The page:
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Deputy minister recommends skills development for sustainable rural livelihood

Deputy Minister of Agriculture, Land Reform and Rural Development Hon Sdumo Dlamini says efforts to improve rural livelihood will remain a distant aspiration if skills development initiatives do not redress underlying factors such as disease burden, unemployment, inequality and poverty

Dlamini was delivering the 6th Annual Archbishop Thabo Makgoba Lecture online via Google Meet under the theme “Skills Development and Rural Livelihood: How to deal with it both during and post Covid-19”, hosted by the University of Limpopo (UL).

In his 30-minute speech, Dlamini said the country needs to compensate for major conjectural challenges that continue to threaten progress on the national liberation project. “Lack of skills, inequality, poverty, unemployment, and the disease burden expose the lingering effects of the colonial and apartheid past and the weaknesses of the country’s social and economic policies,” he stated.

The former COSATU President attributed lack of sustainable rural livelihood to these challenges, saying in South Africa, rural areas are known to be places where people live through farming. “The reality is that only 11% of South African land is suitable for farming as South Africa is a water-scarce country. Large concentrations of the rural population are located on land that is unproductive or unsuitable for farming,” he said. 

Dlamini further stated that, where land claims have been approved, the recipients often lack the skills or the support needed to develop the land into a viable and successful enterprise.

Understanding the nexus between skills development and rural livelihood and how to deal with this during and post the Covid-19 pandemic, the Deputy Minister suggested what he believed could be the long-lasting solutions. “A focus should be made on training the rural youth in preparation for the green economy. This should be aimed at supporting rural jobs that restore forests, rangelands and watersheds.”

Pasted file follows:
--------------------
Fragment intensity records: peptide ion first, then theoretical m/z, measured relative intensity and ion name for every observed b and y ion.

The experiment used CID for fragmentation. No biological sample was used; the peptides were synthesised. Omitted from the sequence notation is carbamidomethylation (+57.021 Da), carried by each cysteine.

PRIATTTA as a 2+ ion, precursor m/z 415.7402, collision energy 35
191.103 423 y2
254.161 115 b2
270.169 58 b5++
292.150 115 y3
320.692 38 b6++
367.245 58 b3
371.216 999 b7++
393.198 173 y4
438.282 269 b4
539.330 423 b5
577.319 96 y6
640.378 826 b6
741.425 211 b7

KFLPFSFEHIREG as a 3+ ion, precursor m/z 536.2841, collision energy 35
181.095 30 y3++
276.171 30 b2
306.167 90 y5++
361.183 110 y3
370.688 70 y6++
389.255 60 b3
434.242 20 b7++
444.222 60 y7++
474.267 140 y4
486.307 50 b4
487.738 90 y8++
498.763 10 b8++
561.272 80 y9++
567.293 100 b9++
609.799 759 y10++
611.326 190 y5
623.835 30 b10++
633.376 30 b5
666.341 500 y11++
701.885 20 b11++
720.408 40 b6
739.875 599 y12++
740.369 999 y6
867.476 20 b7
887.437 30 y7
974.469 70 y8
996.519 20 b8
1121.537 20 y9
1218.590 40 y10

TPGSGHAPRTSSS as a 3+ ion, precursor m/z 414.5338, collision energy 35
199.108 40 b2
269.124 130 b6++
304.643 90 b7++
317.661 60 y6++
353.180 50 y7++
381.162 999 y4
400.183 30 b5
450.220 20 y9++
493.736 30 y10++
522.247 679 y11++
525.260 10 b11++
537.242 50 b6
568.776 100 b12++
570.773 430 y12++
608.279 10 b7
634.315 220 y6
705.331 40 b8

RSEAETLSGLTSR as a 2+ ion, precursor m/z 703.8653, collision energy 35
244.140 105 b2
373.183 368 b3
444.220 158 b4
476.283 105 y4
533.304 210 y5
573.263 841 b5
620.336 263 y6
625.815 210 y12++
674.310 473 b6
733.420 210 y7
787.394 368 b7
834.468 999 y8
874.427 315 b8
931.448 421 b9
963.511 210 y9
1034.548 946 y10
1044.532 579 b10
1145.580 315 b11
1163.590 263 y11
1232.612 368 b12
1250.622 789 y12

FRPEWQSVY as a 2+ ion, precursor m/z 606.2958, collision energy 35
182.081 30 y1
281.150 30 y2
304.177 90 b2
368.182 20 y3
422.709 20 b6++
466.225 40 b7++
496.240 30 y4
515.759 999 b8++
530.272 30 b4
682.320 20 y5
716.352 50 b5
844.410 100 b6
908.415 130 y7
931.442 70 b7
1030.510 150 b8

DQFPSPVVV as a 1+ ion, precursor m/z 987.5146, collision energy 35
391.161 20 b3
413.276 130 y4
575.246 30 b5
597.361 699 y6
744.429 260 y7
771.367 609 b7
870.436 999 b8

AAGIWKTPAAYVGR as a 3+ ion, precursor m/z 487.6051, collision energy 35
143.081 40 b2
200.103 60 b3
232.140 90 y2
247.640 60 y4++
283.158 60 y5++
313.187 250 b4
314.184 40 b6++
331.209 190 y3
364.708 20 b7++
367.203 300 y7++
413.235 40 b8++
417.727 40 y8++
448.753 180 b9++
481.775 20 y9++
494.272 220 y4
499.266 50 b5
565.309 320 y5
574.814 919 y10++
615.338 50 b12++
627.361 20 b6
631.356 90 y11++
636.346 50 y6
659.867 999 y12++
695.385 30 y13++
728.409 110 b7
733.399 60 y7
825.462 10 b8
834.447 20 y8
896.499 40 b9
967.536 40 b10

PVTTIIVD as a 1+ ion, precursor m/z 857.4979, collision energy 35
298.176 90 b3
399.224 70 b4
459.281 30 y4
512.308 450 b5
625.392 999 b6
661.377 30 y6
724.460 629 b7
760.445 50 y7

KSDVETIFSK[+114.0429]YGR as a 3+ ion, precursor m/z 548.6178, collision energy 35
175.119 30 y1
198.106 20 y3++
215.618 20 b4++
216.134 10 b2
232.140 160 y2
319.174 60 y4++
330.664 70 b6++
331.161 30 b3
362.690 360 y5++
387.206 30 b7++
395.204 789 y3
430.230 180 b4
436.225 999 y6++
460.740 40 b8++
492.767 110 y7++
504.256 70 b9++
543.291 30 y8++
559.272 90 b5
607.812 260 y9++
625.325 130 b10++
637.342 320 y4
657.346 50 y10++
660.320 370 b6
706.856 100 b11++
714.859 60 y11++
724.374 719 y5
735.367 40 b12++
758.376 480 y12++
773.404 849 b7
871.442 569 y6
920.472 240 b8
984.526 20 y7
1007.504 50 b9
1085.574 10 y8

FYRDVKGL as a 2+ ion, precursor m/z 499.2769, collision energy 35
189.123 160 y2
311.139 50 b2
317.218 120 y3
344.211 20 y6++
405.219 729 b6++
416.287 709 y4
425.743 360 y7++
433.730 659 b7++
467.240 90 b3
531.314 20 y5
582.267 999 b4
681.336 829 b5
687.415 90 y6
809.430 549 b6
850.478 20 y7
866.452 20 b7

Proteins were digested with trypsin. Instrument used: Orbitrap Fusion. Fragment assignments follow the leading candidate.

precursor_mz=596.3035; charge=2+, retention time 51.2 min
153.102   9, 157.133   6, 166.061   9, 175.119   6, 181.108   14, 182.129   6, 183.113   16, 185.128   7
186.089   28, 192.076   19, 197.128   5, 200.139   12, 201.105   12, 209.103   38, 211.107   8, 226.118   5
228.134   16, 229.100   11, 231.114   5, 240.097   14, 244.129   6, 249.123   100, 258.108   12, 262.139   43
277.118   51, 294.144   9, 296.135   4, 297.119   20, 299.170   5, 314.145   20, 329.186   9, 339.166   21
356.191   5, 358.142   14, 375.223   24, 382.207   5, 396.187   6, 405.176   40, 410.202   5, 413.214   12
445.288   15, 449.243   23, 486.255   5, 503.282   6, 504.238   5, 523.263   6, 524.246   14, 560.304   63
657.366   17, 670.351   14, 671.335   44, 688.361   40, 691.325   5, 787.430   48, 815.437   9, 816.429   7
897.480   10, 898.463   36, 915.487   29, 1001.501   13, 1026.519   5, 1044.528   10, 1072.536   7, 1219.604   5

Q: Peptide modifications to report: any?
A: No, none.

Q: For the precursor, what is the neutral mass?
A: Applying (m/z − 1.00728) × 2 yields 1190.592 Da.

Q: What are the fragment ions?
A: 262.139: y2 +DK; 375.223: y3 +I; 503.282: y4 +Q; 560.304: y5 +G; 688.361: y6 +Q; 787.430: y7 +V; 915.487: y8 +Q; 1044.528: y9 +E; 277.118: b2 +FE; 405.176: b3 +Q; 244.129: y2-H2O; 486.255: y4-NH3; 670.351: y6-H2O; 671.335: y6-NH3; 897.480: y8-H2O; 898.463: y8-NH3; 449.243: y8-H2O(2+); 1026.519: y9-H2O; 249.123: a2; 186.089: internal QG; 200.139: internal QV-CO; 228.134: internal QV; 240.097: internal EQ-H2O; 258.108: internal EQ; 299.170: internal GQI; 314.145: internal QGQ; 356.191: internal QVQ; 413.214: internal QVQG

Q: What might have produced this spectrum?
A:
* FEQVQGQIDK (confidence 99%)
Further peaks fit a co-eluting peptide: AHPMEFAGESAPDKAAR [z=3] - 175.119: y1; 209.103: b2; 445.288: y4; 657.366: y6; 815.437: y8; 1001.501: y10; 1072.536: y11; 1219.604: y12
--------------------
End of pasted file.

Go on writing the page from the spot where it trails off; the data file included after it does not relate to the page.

He added that since South Africa is a water-scarce country, young people should be trained on water management as part of preparing for an eventuality of integrated water and land resources management. "This should be adopted as a model framework for the sound and equitable allocation of water as a public good."

Dlamini noted that the securing of a better future entails redressing the injustices of the past. “Training should also be available in ABET facilities for workers and rural communities, to facilitate the working class and poor communities’ access to training programmes,”, adding that apprenticeship training should be emphasised. 

In his closing remarks,  UL Vice-Chancellor and Principal, Prof Mahlo Mokgalong, said the university already has policies that assist in recognising prior learning. He further said that the institution  has introduced training programmes that support smallholders to become large-scale commercial farmers through increased and diversified farming in areas such as marketing, strategic management and leadership, finding seed capital, managing finances, writing a business plan, and soil science among others. 

The annual lecture is a collaboration between UL and the Archbishop Thabo Cecil Makgoba Development Trust entered into in 2015 as a vehicle to drive food security initiatives among rural populations. “We’re here to make an effort to address the challenge of food insecurity as well as promoting best agricultural practices in the rural areas of the Limpopo Province,” said Archbishop Thabo Makgoba during the lecture.


Date created: 2020-09-15 13:14:51